I have recently had a multi-disciplinary meeting at school regarding getting my son diagnosed with Asperger’s. My husband is on the diagnosis pathway and my son shares many characteristics with him. His anxiety levels tend to take off over relatively minor things and I am at a loss for how to help him deal with that – it is fine at home, but he struggles at school though he doesn’t let anyone there know. He waits until he gets home and tells me so that I can help him work out a way to manage whatever has happened. At this meeting, I was told that he in no way could be autistic and that to pursue such a diagnosis would be causing him harm. These very same professionals were surprised when I told them he doesn’t do eye contact – and that is not my observation, that is him saying he only looks at mouths or pretty much away from the person. I can see that his personality/temperament are such that if we don’t sort something out soon, he will develop self harming tendencies. He is a super intelligent kid, who loves books and chess and can talk the hind leg off a donkey, so therefore he can’t be autistic. Now it is up to me to find another avenue to see what can be done, as I know I do not have the skills of a mental health professional should he need them. Any advice on this would be gratefully received. I love reading your articles – they give me great hope for his future…
    Andrea Cross

    • Mi

      Recently, I made a difficult decision. I faced my own lack of self esteem, thin skin to perceived criticism, my internal connection of ‘me being different’ with ‘wrong’ and my being fed up with testing; and asked my parents to please have me evaluated again, now that I was older and able to co-operate. I wasn’t content with ‘Probable ADHD,’ ‘Possibly but the psychiatrist was a loony Aspergers’ and ‘twice exceptional but we’re not sure why.’

      On the outside, I also look pretty normal. I also talk ‘a mile a minute,’ am very brainy (not bragging, that’s what the test results said 🙂 ) and, as a teacher pointed out recently, can speak and advocate for myself better than most teenagers with totally normal heads. These days, though I’m known as quirky, I doubt most people, even those I know well, would ever guess I’ve been diagnosed with Autism. I can get what I want out of nearly everyone, make all my friends feel special, charm teachers, and am in the highest level class for nearly everything at school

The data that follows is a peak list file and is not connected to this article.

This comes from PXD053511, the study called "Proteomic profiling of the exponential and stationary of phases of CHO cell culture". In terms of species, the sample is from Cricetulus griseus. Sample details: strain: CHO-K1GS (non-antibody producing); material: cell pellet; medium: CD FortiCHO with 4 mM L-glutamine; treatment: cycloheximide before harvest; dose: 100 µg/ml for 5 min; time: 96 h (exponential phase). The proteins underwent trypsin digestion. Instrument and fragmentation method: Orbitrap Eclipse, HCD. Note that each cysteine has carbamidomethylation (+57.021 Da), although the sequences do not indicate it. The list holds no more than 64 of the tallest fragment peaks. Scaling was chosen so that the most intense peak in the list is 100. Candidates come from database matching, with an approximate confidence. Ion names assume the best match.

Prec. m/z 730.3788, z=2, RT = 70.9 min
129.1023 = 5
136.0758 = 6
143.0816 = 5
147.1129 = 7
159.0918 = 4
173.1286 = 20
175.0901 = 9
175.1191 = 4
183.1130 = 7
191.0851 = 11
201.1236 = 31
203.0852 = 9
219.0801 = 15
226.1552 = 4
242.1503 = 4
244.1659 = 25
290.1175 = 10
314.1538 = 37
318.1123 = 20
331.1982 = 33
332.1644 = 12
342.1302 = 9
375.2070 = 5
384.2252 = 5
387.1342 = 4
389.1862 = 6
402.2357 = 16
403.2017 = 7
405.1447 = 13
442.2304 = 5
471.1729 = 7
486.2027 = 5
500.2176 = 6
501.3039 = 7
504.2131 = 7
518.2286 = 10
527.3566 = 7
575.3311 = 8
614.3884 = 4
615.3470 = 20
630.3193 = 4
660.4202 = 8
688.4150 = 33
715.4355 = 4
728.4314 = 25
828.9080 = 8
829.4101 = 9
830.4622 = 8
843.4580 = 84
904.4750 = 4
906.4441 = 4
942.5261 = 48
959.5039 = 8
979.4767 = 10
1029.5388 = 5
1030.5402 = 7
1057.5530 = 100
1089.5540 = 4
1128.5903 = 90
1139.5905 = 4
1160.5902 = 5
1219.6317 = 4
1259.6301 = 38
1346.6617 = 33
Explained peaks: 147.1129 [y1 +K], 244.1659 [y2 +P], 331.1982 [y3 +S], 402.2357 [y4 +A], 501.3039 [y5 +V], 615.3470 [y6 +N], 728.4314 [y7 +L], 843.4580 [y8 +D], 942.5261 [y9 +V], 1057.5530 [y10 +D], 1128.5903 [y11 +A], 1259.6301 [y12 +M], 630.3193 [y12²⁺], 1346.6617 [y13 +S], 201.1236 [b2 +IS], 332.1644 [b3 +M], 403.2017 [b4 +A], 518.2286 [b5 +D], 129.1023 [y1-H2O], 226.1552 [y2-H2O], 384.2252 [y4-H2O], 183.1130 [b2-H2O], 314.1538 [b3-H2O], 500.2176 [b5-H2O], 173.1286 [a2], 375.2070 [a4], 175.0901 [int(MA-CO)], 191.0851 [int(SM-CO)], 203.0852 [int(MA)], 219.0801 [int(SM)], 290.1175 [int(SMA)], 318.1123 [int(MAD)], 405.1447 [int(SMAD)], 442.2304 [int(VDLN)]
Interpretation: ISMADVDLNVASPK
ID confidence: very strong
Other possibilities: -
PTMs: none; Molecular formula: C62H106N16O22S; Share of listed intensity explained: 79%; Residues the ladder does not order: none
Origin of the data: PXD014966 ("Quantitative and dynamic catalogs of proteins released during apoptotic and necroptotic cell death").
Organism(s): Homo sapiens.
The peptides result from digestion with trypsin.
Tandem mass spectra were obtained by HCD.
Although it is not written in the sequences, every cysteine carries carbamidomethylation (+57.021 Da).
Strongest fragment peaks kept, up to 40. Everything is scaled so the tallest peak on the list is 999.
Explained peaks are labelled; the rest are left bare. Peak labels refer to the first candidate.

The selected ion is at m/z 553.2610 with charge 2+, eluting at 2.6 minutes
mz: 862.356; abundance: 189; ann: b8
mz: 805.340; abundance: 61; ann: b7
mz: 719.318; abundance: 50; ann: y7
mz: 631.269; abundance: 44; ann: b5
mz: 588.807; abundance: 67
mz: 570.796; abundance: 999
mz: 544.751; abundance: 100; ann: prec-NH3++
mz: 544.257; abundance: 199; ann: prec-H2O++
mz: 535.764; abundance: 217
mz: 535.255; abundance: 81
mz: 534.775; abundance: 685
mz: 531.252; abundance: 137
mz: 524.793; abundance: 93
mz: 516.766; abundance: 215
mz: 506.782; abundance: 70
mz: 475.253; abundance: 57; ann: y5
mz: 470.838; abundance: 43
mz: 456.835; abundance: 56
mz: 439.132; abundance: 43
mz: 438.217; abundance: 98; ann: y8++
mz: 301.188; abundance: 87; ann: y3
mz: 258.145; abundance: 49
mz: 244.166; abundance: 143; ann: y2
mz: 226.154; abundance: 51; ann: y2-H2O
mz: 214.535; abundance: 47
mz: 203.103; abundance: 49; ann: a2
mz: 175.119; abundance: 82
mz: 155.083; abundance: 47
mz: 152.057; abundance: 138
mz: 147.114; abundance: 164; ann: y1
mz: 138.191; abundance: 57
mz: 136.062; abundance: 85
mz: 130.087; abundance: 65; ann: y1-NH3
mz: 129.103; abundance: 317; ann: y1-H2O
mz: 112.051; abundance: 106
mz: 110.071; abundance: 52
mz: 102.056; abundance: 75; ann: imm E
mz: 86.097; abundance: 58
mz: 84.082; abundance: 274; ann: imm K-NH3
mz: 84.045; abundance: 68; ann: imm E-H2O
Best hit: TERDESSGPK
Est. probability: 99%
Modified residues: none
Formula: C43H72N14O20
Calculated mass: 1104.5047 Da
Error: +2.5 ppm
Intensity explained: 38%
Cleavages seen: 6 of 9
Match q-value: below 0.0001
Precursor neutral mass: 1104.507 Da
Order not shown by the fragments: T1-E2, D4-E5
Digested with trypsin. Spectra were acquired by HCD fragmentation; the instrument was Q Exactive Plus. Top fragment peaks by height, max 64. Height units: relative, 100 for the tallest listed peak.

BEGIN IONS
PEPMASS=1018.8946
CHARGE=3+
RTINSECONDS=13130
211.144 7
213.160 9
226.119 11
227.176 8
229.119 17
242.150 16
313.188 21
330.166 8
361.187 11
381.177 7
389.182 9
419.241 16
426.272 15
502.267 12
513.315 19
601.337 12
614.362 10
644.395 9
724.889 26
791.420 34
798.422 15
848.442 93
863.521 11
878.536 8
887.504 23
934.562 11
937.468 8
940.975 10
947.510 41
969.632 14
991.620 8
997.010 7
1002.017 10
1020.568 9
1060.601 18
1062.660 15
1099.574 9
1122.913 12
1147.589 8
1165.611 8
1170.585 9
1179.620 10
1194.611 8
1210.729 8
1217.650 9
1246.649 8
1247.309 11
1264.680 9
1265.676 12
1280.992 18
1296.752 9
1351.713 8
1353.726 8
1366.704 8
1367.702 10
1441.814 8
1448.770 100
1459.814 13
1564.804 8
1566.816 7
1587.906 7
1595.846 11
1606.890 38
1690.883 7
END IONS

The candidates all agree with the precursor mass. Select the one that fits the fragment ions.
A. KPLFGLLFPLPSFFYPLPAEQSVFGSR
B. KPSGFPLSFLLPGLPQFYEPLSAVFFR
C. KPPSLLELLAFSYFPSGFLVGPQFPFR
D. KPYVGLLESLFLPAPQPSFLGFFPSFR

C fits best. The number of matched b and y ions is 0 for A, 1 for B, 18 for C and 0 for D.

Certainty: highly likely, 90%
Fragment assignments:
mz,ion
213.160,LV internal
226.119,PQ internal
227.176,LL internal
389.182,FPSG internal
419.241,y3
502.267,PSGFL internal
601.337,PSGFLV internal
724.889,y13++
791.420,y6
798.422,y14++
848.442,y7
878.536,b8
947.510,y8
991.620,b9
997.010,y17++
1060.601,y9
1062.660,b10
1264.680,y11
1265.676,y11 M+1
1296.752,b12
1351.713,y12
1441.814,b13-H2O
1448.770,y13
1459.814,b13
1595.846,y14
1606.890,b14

They don’t know the meltdowns– not over sensory stuff, but over emotional and stress overloads. The headbanging and biting and crying when I was younger and unable to handle being bullied. All the stupid things I’ve done over the years because I just don’t get it. The social impossibilities. (For years, I thought I was an introvert, because I just didn’t know how to handle being around people.) The hating myself. Forgetting everything, everywhere, all the time.

      Being diagnosed with Autism a few months ago wasn’t a miracle cure, but it gave me peace of mind. When you know what the problem is, you can take steps towards fixing it. I’d asked for the testing and been involved in the process willingly, so I couldn’t deny the results. They helped me understand why I do what I do, why some things are harder than others, and just EVERYTHING

      I hope this whole ton of words was helpful to you. I read your post and thought– I’ve been in your son’s place. I’ve been so good at coping that I hid my symptoms for too long. I wish I could offer resources to help you, but… all I can say is DON’T GIVE UP! He sounds like an exceptional kid and I hope that you will all get the answers you need. It’s so worth it, because even though your son doesn’t change just by having the official diagnosis, the treatment of him will. (In many ways, the false ASD diagnosis was a blessing– it got me through middle school.) Good luck!

      • Mi

        Sorry this was so long. If you or your son want to contact me to find out more about how I personally manage to ‘manage’ the world, feel free to ask Mr. Bonnello for my e-mail.

      • Andrea Cross